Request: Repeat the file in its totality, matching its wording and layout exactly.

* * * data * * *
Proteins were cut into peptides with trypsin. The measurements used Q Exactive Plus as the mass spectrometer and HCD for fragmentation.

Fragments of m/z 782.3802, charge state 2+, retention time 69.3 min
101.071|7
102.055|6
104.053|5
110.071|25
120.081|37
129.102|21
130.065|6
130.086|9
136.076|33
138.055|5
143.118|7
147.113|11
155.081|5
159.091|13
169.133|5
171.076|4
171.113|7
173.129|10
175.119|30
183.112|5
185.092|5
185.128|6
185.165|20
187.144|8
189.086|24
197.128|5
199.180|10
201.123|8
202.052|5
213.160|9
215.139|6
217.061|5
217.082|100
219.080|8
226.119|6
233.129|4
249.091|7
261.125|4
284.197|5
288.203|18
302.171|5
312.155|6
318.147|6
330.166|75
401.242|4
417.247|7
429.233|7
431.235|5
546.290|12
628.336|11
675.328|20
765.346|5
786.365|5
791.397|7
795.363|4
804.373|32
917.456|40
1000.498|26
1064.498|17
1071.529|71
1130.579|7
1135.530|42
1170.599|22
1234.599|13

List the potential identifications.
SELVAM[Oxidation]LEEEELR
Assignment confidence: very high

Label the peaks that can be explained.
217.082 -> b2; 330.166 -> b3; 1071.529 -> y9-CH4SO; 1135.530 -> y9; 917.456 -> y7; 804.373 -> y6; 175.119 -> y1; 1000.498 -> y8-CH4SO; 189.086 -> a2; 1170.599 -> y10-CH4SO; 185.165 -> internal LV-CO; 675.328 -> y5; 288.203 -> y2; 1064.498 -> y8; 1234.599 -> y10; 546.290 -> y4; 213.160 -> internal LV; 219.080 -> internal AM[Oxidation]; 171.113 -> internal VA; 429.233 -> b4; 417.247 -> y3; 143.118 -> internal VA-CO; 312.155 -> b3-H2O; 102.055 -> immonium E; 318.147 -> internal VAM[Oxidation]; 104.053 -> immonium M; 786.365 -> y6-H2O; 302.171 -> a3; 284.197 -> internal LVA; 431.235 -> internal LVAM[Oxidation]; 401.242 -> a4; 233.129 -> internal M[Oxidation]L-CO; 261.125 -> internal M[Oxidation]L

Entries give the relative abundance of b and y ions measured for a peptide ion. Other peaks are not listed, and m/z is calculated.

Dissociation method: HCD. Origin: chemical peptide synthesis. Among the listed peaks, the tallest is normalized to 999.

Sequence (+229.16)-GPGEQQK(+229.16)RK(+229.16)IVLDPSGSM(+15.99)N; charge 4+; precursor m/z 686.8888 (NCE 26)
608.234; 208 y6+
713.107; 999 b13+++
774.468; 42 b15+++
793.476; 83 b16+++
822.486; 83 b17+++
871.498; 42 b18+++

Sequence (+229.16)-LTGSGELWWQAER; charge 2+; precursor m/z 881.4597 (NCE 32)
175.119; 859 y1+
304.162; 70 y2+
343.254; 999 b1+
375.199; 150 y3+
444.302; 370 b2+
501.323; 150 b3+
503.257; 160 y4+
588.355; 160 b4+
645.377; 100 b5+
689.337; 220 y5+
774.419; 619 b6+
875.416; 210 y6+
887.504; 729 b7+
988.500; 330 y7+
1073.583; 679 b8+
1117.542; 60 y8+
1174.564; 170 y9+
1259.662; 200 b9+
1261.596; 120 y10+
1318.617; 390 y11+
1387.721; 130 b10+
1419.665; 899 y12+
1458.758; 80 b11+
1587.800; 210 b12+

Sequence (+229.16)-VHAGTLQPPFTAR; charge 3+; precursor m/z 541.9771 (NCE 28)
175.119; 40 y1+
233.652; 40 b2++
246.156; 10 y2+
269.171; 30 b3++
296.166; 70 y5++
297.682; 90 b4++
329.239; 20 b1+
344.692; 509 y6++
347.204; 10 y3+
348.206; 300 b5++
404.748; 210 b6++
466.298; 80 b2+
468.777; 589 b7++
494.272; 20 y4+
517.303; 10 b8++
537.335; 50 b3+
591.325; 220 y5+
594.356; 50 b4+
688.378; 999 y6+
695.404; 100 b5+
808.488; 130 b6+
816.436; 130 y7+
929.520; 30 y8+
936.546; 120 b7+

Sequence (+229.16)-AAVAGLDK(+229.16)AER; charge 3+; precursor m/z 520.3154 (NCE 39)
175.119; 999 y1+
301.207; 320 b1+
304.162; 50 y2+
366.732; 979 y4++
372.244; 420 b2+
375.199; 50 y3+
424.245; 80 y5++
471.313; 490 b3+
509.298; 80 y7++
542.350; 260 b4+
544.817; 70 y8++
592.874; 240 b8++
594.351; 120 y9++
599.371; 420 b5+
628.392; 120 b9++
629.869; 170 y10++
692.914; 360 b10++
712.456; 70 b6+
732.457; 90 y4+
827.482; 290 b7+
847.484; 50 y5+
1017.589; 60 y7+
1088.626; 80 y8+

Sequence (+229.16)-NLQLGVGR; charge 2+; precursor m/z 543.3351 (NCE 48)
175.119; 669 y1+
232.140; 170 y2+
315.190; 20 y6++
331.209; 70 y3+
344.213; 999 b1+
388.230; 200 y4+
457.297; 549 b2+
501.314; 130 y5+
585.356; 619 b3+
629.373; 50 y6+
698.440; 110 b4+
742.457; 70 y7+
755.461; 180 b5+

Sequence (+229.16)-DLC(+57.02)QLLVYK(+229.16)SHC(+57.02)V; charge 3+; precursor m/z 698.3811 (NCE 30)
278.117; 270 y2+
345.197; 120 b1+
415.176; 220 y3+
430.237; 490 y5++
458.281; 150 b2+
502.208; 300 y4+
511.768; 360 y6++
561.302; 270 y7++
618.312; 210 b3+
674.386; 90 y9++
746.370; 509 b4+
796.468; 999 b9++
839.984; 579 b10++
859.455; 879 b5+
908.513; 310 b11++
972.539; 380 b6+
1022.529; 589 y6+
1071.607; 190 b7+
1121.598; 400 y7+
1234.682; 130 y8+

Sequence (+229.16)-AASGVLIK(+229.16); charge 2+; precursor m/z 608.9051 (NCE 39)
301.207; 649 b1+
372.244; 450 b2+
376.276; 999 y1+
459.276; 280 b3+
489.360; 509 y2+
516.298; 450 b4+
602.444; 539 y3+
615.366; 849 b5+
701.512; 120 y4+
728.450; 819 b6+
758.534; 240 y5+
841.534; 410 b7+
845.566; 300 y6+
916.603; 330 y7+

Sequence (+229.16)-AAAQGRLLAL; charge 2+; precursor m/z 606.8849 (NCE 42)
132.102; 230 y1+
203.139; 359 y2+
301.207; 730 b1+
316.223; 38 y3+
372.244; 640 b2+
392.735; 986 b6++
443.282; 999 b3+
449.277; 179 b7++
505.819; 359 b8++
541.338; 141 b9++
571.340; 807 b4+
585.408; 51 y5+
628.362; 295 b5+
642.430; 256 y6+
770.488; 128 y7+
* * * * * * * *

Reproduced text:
Proteins were cut into peptides with trypsin. The measurements used Q Exactive Plus as the mass spectrometer and HCD for fragmentation.

Fragments of m/z 782.3802, charge state 2+, retention time 69.3 min
101.071|7
102.055|6
104.053|5
110.071|25
120.081|37
129.102|21
130.065|6
130.086|9
136.076|33
138.055|5
143.118|7
147.113|11
155.081|5
159.091|13
169.133|5
171.076|4
171.113|7
173.129|10
175.119|30
183.112|5
185.092|5
185.128|6
185.165|20
187.144|8
189.086|24
197.128|5
199.180|10
201.123|8
202.052|5
213.160|9
215.139|6
217.061|5
217.082|100
219.080|8
226.119|6
233.129|4
249.091|7
261.125|4
284.197|5
288.203|18
302.171|5
312.155|6
318.147|6
330.166|75
401.242|4
417.247|7
429.233|7
431.235|5
546.290|12
628.336|11
675.328|20
765.346|5
786.365|5
791.397|7
795.363|4
804.373|32
917.456|40
1000.498|26
1064.498|17
1071.529|71
1130.579|7
1135.530|42
1170.599|22
1234.599|13

List the potential identifications.
SELVAM[Oxidation]LEEEELR
Assignment confidence: very high

Label the peaks that can be explained.
217.082 -> b2; 330.166 -> b3; 1071.529 -> y9-CH4SO; 1135.530 -> y9; 917.456 -> y7; 804.373 -> y6; 175.119 -> y1; 1000.498 -> y8-CH4SO; 189.086 -> a2; 1170.599 -> y10-CH4SO; 185.165 -> internal LV-CO; 675.328 -> y5; 288.203 -> y2; 1064.498 -> y8; 1234.599 -> y10; 546.290 -> y4; 213.160 -> internal LV; 219.080 -> internal AM[Oxidation]; 171.113 -> internal VA; 429.233 -> b4; 417.247 -> y3; 143.118 -> internal VA-CO; 312.155 -> b3-H2O; 102.055 -> immonium E; 318.147 -> internal VAM[Oxidation]; 104.053 -> immonium M; 786.365 -> y6-H2O; 302.171 -> a3; 284.197 -> internal LVA; 431.235 -> internal LVAM[Oxidation]; 401.242 -> a4; 233.129 -> internal M[Oxidation]L-CO; 261.125 -> internal M[Oxidation]L

Entries give the relative abundance of b and y ions measured for a peptide ion. Other peaks are not listed, and m/z is calculated.

Dissociation method: HCD. Origin: chemical peptide synthesis. Among the listed peaks, the tallest is normalized to 999.

Sequence (+229.16)-GPGEQQK(+229.16)RK(+229.16)IVLDPSGSM(+15.99)N; charge 4+; precursor m/z 686.8888 (NCE 26)
608.234; 208 y6+
713.107; 999 b13+++
774.468; 42 b15+++
793.476; 83 b16+++
822.486; 83 b17+++
871.498; 42 b18+++

Sequence (+229.16)-LTGSGELWWQAER; charge 2+; precursor m/z 881.4597 (NCE 32)
175.119; 859 y1+
304.162; 70 y2+
343.254; 999 b1+
375.199; 150 y3+
444.302; 370 b2+
501.323; 150 b3+
503.257; 160 y4+
588.355; 160 b4+
645.377; 100 b5+
689.337; 220 y5+
774.419; 619 b6+
875.416; 210 y6+
887.504; 729 b7+
988.500; 330 y7+
1073.583; 679 b8+
1117.542; 60 y8+
1174.564; 170 y9+
1259.662; 200 b9+
1261.596; 120 y10+
1318.617; 390 y11+
1387.721; 130 b10+
1419.665; 899 y12+
1458.758; 80 b11+
1587.800; 210 b12+

Sequence (+229.16)-VHAGTLQPPFTAR; charge 3+; precursor m/z 541.9771 (NCE 28)
175.119; 40 y1+
233.652; 40 b2++
246.156; 10 y2+
269.171; 30 b3++
296.166; 70 y5++
297.682; 90 b4++
329.239; 20 b1+
344.692; 509 y6++
347.204; 10 y3+
348.206; 300 b5++
404.748; 210 b6++
466.298; 80 b2+
468.777; 589 b7++
494.272; 20 y4+
517.303; 10 b8++
537.335; 50 b3+
591.325; 220 y5+
594.356; 50 b4+
688.378; 999 y6+
695.404; 100 b5+
808.488; 130 b6+
816.436; 130 y7+
929.520; 30 y8+
936.546; 120 b7+

Sequence (+229.16)-AAVAGLDK(+229.16)AER; charge 3+; precursor m/z 520.3154 (NCE 39)
175.119; 999 y1+
301.207; 320 b1+
304.162; 50 y2+
366.732; 979 y4++
372.244; 420 b2+
375.199; 50 y3+
424.245; 80 y5++
471.313; 490 b3+
509.298; 80 y7++
542.350; 260 b4+
544.817; 70 y8++
592.874; 240 b8++
594.351; 120 y9++
599.371; 420 b5+
628.392; 120 b9++
629.869; 170 y10++
692.914; 360 b10++
712.456; 70 b6+
732.457; 90 y4+
827.482; 290 b7+
847.484; 50 y5+
1017.589; 60 y7+
1088.626; 80 y8+

Sequence (+229.16)-NLQLGVGR; charge 2+; precursor m/z 543.3351 (NCE 48)
175.119; 669 y1+
232.140; 170 y2+
315.190; 20 y6++
331.209; 70 y3+
344.213; 999 b1+
388.230; 200 y4+
457.297; 549 b2+
501.314; 130 y5+
585.356; 619 b3+
629.373; 50 y6+
698.440; 110 b4+
742.457; 70 y7+
755.461; 180 b5+

Sequence (+229.16)-DLC(+57.02)QLLVYK(+229.16)SHC(+57.02)V; charge 3+; precursor m/z 698.3811 (NCE 30)
278.117; 270 y2+
345.197; 120 b1+
415.176; 220 y3+
430.237; 490 y5++
458.281; 150 b2+
502.208; 300 y4+
511.768; 360 y6++
561.302; 270 y7++
618.312; 210 b3+
674.386; 90 y9++
746.370; 509 b4+
796.468; 999 b9++
839.984; 579 b10++
859.455; 879 b5+
908.513; 310 b11++
972.539; 380 b6+
1022.529; 589 y6+
1071.607; 190 b7+
1121.598; 400 y7+
1234.682; 130 y8+

Sequence (+229.16)-AASGVLIK(+229.16); charge 2+; precursor m/z 608.9051 (NCE 39)
301.207; 649 b1+
372.244; 450 b2+
376.276; 999 y1+
459.276; 280 b3+
489.360; 509 y2+
516.298; 450 b4+
602.444; 539 y3+
615.366; 849 b5+
701.512; 120 y4+
728.450; 819 b6+
758.534; 240 y5+
841.534; 410 b7+
845.566; 300 y6+
916.603; 330 y7+

Sequence (+229.16)-AAAQGRLLAL; charge 2+; precursor m/z 606.8849 (NCE 42)
132.102; 230 y1+
203.139; 359 y2+
301.207; 730 b1+
316.223; 38 y3+
372.244; 640 b2+
392.735; 986 b6++
443.282; 999 b3+
449.277; 179 b7++
505.819; 359 b8++
541.338; 141 b9++
571.340; 807 b4+
585.408; 51 y5+
628.362; 295 b5+
642.430; 256 y6+
770.488; 128 y7+